Again, I strolled toward the nesting site, camo gear in toe. And patiently waited. This time however, I was fortunate enough to witness a “change over” between the male and the female. I watched as the male became restless being around the nest and began to call for the female. She arrived on cue and took over responsibility. But, I did not capture them in the nest, well not from close quarters at least. There was a brief moment when the male landed, perched on the edge of the nest, a split second, a flew off again.
4 hours of sweat, sun, and cramping legs and almost nothing to show for it. But I would keep trying, when I got a chance.
So this is where my story tends to bend south. The following day I was driving new guests arriving in the morning and so didn’t have an opportunity to head out to the nest. But, word had gotten out and there were others looking for the same picture. Enter David “Iceman” Dampier. An amazing photographer, known well on the blog, patient and an avid birder. He was out to get my picture. So that afternoon, when I was getting ready for game drive, I asked him what his plans were for the rest of the day, a whisper exited the corner of his mouth. He was on route to the nesting site. Tripod in hand, as cool as ice.
Well lets just say that David managed to capture some amazing photographs of these beautiful birds. He managed to sneak up undetected and photograph the male on the nest. What a feat. I arrived hoke from that evening game drive to a blown up colour picture he took of the male on the nest, stuck to my bedroom door, with a sly note in the corner: ” Thanks Suthers, I will let you get the first pic of the chicks!”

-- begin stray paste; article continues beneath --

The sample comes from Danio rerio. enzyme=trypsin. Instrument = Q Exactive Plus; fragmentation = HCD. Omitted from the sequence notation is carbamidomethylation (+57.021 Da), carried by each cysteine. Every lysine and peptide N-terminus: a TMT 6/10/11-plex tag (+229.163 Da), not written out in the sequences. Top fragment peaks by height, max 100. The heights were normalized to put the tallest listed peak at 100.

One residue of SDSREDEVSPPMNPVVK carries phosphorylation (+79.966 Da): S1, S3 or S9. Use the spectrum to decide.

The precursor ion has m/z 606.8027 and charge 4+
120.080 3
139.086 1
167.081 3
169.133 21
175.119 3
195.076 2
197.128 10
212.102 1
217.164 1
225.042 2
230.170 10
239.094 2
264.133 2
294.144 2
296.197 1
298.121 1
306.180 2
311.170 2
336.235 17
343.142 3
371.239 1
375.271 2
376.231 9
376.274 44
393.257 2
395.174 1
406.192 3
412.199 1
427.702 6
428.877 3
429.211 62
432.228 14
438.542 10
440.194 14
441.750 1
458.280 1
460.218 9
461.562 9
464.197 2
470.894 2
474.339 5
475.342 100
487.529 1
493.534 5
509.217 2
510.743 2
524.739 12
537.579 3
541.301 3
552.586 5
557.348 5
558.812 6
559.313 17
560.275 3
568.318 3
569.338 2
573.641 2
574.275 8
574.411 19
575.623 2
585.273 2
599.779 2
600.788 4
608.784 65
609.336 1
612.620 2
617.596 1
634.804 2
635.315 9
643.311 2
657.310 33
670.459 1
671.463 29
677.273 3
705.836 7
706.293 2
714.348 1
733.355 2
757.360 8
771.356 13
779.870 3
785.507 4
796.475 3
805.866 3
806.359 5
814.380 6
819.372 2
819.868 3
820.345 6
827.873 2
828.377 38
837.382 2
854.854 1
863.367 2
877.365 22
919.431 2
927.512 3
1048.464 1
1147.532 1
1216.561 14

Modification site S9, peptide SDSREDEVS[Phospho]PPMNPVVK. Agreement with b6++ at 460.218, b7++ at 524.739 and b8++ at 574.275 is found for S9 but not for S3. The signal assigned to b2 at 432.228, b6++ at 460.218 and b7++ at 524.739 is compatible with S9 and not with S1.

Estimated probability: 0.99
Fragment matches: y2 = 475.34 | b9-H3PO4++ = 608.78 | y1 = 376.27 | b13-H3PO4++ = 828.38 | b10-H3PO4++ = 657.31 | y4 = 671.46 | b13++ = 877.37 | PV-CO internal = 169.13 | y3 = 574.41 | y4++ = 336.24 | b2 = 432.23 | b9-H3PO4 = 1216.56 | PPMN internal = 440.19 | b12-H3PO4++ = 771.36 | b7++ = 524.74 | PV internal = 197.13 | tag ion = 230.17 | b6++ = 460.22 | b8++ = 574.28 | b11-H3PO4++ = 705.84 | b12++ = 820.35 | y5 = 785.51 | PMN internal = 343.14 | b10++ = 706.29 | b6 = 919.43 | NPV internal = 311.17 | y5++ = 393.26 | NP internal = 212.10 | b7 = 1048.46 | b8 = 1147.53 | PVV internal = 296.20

Kate Neill, accompanied David on their expedition and also managed to snap some fantastic pictures! Lets just say jealousy doesn’t run through my veins, however, in this case, I could not help but feel envy. My mission will continue and I will get the shot I am looking for! Hopefully after all of the rain we have experienced the nest is still intact and the chicks will be hatched soon. Look out for some pictures in the near future.
Written by: Mike Sutherland
Photographed by: Mike Sutherland, David Dampier and Kate Neill